YAML is a must-have skill for IT professionals, since it is probably becoming the the most commonly used document format for manifest and configuration files - think for example to Kubernetes, Ansible and a lot of other modern Dev-Ops oriented or CI/CD tools such as drone.

Being skilled on YAML does not only mean being able to write YAML documents, but also efficiently query and manipulate YAML files.

This post provides everything it is very likely you must know to exploit YAML in your daily work, explaining its syntax and showing things in action by using yq - a tool we can consider "the jq for YAML", and using Python with PyYAML.

By the way, this post is part of a trilogy of posts dedicated to markup and serialization formats, so be sure not to miss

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This post is focused on packaging distribution modules using "setuptools" and publish them onto PyPI. To better understand these concepts we will clarify the concept of module and, since most of the people use the term "package" in place of either "import package" and "distribution package", we will also clarify the  term "package" too to avoid confusion. In addition to that, we will highlight the differences, pros and cons of source, binary and wheel distribution packages. All of this taking care of "styling" things so that they can easily be used within a Continuous Integration environment.

The operating environment used in this post is Red Hat Enterprise Linux 8 or CentOS 8 - using a different environment may lead to having to adapt or even change things.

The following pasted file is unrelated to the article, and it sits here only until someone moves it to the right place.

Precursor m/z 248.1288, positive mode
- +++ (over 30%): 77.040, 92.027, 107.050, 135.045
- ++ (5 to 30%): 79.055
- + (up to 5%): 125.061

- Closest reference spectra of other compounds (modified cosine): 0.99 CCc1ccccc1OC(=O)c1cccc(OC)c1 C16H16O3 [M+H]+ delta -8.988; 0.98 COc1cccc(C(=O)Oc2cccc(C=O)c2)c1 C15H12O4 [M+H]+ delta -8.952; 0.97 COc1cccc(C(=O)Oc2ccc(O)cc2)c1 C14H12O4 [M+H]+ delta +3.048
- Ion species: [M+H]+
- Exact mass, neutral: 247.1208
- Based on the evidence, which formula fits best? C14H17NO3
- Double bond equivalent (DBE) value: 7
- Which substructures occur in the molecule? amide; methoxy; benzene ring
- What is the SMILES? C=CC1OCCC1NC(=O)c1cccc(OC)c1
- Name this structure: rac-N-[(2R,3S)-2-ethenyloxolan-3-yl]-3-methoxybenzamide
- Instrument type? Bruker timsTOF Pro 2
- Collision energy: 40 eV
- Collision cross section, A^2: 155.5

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This is the first of a set of three posts aimed at showing how to create a full featured Python3 project: since the topic is quite massive, I decided to split it into three different posts. In this post we do not only quickly see how to develop a full featured Python application, since I wanted to do something that shows a lot of things, such as:

  • creating Python objects
  • put the custom Python objects inside a Python package within the scope of our own namespace
  • develop accordingly to encapsulation rules, by implementing getters and setters methods that look like regular attributes by exploiting decorators
  • use the standard Python logging facility, configuring everything with an external settings file
  • altering the __eq__ comparison so to consider two objects as equal when one of their attribute has the same value
  • implementing comparison methods and the __iter__ method, so to be able to use Python standard functions such as sorted() to sort it also in reverse order
  • exploit total_ordering to make an object fully sortable

The next parts of this post will be on the following topics

The operating environment used in this post is Red Hat Enterprise Linux 8 or CentOS 8 - using a different environment may lead to having to adapt or even change things.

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